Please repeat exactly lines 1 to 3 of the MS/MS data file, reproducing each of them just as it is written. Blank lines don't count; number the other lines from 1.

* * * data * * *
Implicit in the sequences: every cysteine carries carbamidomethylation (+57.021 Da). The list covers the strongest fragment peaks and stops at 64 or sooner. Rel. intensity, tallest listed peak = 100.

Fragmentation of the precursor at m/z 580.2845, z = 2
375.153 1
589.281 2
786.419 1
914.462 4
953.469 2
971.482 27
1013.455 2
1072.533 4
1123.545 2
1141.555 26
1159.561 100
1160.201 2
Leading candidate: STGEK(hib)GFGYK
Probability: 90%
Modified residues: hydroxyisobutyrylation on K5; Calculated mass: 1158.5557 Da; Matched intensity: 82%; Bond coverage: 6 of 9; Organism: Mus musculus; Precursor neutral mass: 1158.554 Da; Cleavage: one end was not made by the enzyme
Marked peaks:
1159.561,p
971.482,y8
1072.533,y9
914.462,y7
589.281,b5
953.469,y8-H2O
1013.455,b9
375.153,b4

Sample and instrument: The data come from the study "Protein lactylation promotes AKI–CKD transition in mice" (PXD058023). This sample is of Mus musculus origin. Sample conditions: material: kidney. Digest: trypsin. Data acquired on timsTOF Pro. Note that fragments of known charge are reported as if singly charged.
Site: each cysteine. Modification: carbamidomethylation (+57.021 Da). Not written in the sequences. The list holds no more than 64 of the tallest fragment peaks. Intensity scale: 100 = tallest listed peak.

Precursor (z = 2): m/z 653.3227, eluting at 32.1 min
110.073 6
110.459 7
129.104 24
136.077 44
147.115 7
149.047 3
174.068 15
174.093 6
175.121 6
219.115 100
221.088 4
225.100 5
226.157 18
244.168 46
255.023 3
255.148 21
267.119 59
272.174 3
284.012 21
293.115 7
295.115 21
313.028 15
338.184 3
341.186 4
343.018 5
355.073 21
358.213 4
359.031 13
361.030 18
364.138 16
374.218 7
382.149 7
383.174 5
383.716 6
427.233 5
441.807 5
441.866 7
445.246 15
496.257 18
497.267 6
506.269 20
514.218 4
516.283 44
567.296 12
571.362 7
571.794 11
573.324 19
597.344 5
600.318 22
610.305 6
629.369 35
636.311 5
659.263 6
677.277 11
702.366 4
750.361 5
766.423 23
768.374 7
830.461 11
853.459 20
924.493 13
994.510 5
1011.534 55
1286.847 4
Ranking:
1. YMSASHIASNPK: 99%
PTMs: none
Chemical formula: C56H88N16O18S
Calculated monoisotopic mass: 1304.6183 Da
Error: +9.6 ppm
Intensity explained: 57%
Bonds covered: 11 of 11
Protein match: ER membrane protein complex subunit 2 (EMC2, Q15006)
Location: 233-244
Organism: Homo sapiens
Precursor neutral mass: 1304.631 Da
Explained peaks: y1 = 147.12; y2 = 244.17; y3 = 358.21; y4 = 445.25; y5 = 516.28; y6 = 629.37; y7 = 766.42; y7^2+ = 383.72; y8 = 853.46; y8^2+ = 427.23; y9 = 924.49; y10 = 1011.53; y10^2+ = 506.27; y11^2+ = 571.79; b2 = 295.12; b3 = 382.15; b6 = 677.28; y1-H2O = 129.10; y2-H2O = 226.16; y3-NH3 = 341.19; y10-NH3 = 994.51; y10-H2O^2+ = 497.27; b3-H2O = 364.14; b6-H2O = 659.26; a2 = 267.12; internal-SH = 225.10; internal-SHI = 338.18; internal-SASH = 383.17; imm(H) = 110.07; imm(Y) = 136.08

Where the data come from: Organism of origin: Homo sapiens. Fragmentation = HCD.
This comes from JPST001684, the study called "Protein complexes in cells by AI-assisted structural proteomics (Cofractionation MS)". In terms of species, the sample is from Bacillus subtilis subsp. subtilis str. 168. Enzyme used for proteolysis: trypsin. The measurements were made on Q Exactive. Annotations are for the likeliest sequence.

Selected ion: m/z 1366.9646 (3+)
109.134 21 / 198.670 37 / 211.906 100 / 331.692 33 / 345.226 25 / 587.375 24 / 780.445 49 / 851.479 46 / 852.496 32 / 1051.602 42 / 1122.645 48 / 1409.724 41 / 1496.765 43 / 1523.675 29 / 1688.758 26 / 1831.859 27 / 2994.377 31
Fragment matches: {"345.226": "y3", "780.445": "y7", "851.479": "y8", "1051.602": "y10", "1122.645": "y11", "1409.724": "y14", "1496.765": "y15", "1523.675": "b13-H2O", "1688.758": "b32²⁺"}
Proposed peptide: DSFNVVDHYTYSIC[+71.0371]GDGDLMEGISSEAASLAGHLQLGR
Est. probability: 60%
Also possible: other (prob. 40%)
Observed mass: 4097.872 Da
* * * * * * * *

Implicit in the sequences: every cysteine carries carbamidomethylation (+57.021 Da). The list covers the strongest fragment peaks and stops at 64 or sooner. Rel. intensity, tallest listed peak = 100.

Fragmentation of the precursor at m/z 580.2845, z = 2
375.153 1